May 14, 2004

Two students earn international fellowships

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Third-year students Jose Hagan, left, and Michael Kinzer are recipients of the first-ever Fogarty-Ellison International Clinical Research Training Fellowships. (photo by Dana Johnson)

Two students earn international fellowships

For two Vanderbilt University School of Medicine students, a year of training in developing countries is an opportunity to go back to where their hearts have been for some time.

Third-year students Jose Hagan and Michael Kinzer are recipients of the first-ever Fogarty-Ellison International Clinical Research Training Fellowships, and will spend the next year abroad.

“It’s the first time they’ve offered something like this — a mentored experience overseas for medical students. It’s an honor and an exciting opportunity to be a part of it,” Kinzer said.

The fellowship program, which consists of one year of mentored clinical research training in infectious disease at a site in the developing world, will pair the students with a student in the host country. Together, they will garner experience at NIH-funded clinical research sites.

Hagan will serve his fellowship in Botswana, working with the Botswana-Harvard AIDS Institute Partnership for HIV Research and Education. Kinzer will travel to Pretoria, the capital of South Africa, to work with the University of Pretoria and Yale University’s Center for Interdisciplinary Research on AIDS.

For many, living in a developing country would be a foreign experience, but for Hagan and Kinzer, it’s more of a homecoming. Both have lived underdeveloped countries in the past — places much less stable, according to Kinzer.

“[Botswana and South Africa] are places people go on vacation — they are much more comfortable than where we’ve worked in the past,” Kinzer said. Kinzer lived in various countries growing up and worked in Tanzania and Nigeria through his experience in the Peace Corp.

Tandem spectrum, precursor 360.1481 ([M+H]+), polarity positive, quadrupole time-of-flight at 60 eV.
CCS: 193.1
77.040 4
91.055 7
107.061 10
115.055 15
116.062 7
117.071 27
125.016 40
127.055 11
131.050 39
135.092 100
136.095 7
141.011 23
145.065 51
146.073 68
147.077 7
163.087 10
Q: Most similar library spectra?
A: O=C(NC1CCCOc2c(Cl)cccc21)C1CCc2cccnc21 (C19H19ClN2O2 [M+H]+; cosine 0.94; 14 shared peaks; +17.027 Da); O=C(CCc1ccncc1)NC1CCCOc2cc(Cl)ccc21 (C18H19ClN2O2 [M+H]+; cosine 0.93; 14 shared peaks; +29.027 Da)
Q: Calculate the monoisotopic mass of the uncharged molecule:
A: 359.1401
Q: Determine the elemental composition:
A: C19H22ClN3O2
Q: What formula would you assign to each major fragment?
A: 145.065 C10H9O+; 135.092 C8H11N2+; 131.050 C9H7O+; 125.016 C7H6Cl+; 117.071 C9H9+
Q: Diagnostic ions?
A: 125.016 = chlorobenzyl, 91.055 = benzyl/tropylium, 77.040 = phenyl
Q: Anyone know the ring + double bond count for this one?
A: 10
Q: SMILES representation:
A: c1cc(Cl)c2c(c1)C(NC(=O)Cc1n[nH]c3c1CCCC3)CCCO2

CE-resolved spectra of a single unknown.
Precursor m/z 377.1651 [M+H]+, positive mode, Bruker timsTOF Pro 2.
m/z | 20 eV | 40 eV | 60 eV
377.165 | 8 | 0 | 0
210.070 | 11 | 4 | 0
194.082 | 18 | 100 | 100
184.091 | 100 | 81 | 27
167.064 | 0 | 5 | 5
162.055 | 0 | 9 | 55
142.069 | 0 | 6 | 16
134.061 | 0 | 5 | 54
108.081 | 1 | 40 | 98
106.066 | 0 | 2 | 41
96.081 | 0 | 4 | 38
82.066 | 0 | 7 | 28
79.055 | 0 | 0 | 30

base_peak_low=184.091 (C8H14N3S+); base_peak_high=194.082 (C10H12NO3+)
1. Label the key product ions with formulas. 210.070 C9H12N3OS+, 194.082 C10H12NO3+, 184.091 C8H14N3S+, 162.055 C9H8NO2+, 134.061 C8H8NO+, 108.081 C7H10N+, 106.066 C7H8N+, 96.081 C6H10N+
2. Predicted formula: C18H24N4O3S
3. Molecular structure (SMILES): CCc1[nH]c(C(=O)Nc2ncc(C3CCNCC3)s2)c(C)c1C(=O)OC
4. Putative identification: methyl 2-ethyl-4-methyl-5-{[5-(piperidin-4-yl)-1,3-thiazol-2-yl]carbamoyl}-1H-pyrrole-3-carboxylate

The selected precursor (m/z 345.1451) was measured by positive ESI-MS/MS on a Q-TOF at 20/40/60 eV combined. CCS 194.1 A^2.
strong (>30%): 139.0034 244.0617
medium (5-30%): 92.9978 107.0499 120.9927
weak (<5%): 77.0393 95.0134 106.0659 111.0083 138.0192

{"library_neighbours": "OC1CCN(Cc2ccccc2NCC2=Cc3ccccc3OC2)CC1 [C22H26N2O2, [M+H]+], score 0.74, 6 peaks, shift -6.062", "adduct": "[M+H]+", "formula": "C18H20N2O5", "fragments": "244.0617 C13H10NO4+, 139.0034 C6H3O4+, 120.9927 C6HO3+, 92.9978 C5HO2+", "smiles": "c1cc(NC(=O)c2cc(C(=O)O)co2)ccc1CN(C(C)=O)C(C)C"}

With a father who worked for the World Health Organization, Hagan grew up in Qatar, Somalia, Kenya and Mongolia. He even returned to Mongolia the summer between his first and second years of medical school to carryout his own HIV research project.

Both Kinzer and Hagan thought they’d have to wait years to work internationally — then they heard about the Fogarty-Ellison program. They quickly found Vanderbilt mentors and applied. The application process brought them to the NIH campus for interviews by the program directors representing the 14 foreign sites. It was then that Hagan and Kinzer started getting nervous about earning one of the 14 fellowships.

“When we got there and started meeting the other applicants, it blew us away,” Hagan said. “The experience and passion they have is unbelievable. We’re really honored to be chosen out of this group of students.”

In fact, the competition was so great that the program increased the number of positions offered from 14 to 20.

“This is a source of great pride for our faculty. Vanderbilt was very successful to have two students achieve fellowship positions,” said William Schaffner, M.D., chair and professor of Preventive Medicine, and Hagan’s mentor for the program. “This is a well-deserved opportunity for Jose. He’s a person of great enthusiasm and extraordinary initiative.”

Kinzer’s mentor, Peter Wright, M.D., director of Pediatric Infectious Diseases, agreed that Kinzer was a good match for the program. “Mike is a remarkable student who has a uniquely broad base of knowledge and experience in developing countries…He is empathetic, deeply caring and concerned about disparities in health care,” he said.

The students felt the guidance they have received at Vanderbilt gave them an edge in the competition.

“We’re both lucky to have people like [Wright and Schaffner] here, people who are widely known in their fields and who have been through this before,” Kinzer said. “Vanderbilt is embracing international health – especially through the ongoing search for a chair in Global Health. For people interested in International Health, Vanderbilt is quickly becoming the place to be.”

Hagan and Kinzer will begin the fellowship program in July with an orientation program at the NIH campus in Bethesda, Md., and will then travel to their respective research sites for 11 months of training.

“It’s exciting to work in developing countries,” Kinzer said, “but, it’s important to remember that the media mostly shows pictures of suffering, flies and new diseases. What you don’t see is that there are people who are happy, people who are living their lives too. But there are those who need help — just like there are those who need help here. For me, it just feels like I belong over there helping.”